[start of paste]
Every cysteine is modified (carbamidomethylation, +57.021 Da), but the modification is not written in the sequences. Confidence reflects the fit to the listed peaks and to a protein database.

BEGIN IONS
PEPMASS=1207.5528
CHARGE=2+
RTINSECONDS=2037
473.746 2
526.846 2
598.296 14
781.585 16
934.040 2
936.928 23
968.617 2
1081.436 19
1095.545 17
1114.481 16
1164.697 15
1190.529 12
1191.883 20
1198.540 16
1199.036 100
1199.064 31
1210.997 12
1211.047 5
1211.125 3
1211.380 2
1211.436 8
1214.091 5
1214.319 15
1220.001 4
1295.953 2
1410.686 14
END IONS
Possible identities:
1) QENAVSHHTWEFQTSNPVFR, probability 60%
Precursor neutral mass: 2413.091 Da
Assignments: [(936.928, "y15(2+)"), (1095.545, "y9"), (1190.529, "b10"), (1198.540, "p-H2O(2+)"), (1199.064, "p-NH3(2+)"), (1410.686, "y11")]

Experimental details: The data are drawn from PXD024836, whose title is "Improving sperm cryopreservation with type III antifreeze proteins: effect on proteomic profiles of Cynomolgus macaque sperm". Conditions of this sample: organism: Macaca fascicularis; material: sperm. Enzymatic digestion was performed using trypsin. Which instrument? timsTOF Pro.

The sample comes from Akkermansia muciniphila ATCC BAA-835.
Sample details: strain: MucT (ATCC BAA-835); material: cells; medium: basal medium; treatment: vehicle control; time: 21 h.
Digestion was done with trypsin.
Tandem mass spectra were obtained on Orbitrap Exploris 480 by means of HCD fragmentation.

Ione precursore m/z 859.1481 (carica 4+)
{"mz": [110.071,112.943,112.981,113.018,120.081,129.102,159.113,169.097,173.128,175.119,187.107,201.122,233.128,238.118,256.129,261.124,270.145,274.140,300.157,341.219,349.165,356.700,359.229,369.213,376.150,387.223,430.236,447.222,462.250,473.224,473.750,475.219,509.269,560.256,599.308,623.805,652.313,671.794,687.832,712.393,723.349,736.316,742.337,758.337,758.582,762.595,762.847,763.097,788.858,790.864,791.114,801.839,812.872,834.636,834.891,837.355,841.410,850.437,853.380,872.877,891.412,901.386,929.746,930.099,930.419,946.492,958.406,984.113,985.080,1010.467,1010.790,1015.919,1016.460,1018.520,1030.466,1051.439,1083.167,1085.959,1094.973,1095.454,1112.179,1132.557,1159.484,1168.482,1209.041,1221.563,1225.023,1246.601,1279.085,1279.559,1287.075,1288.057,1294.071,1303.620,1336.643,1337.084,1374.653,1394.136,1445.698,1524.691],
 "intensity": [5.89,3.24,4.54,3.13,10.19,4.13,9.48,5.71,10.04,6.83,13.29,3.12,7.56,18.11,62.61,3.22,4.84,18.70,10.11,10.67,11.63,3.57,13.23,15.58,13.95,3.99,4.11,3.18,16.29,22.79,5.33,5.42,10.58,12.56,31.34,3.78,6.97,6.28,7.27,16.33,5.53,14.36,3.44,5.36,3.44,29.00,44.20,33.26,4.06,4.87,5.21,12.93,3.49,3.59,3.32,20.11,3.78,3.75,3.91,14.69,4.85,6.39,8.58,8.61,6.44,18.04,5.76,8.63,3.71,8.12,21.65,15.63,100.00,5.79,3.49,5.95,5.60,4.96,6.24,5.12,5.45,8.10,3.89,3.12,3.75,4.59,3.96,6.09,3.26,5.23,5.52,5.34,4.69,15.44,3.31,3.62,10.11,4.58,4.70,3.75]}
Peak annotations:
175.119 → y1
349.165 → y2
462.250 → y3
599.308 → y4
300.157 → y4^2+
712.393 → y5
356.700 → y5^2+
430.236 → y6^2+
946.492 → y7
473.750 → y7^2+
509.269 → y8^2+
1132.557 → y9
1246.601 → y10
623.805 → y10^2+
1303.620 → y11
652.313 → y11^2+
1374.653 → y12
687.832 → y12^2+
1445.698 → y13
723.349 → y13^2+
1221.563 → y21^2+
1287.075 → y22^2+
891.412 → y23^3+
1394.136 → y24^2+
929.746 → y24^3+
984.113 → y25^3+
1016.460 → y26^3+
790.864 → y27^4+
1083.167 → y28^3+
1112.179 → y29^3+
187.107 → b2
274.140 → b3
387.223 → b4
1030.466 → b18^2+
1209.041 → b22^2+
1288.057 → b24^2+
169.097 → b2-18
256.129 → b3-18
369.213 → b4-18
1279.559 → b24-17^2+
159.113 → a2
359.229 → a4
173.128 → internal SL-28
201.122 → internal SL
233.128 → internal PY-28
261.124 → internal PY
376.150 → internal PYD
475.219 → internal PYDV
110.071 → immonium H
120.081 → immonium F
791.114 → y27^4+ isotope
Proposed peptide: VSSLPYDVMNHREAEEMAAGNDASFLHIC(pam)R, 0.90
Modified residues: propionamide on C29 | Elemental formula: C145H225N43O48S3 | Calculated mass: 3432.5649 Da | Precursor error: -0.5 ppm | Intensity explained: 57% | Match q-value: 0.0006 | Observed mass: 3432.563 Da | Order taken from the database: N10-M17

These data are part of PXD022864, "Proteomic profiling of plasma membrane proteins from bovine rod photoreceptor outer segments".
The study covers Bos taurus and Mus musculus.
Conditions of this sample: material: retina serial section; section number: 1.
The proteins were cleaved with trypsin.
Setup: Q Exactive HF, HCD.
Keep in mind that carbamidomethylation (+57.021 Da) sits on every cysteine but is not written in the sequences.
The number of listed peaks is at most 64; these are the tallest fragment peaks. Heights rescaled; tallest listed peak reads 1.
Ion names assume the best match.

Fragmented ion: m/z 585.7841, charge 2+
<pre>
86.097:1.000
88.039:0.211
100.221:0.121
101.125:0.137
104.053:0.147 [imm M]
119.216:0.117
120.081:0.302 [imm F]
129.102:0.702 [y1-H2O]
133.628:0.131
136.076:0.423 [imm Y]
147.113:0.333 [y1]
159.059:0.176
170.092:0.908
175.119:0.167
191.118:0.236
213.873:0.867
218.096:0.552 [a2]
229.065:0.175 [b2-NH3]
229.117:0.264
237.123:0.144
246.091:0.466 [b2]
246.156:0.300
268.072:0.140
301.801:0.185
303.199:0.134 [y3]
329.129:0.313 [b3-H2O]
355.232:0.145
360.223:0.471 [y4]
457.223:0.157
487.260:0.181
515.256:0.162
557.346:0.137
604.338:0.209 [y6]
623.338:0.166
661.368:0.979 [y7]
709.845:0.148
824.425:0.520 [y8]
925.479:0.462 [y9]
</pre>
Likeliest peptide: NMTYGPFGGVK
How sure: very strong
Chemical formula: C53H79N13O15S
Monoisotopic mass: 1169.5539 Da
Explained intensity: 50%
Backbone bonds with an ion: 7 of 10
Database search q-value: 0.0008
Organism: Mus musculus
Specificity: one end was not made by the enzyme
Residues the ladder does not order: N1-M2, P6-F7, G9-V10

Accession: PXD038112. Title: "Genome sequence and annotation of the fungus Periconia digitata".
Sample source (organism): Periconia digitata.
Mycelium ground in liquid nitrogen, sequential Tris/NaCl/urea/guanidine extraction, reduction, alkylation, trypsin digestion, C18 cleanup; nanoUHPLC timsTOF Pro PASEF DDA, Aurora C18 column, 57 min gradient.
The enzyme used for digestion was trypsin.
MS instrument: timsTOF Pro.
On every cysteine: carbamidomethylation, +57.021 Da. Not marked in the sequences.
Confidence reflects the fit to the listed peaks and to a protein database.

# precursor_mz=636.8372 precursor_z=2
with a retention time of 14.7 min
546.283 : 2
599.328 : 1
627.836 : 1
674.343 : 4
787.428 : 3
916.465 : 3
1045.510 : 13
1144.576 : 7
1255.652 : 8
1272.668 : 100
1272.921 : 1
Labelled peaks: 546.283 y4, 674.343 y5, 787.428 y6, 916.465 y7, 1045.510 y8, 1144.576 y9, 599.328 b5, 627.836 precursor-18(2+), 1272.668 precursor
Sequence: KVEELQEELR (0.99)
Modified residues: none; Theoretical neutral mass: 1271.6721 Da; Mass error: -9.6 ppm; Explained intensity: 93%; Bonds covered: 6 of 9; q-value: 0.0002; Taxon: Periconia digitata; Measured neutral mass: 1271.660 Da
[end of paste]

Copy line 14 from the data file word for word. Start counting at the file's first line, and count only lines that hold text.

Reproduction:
1095.545 17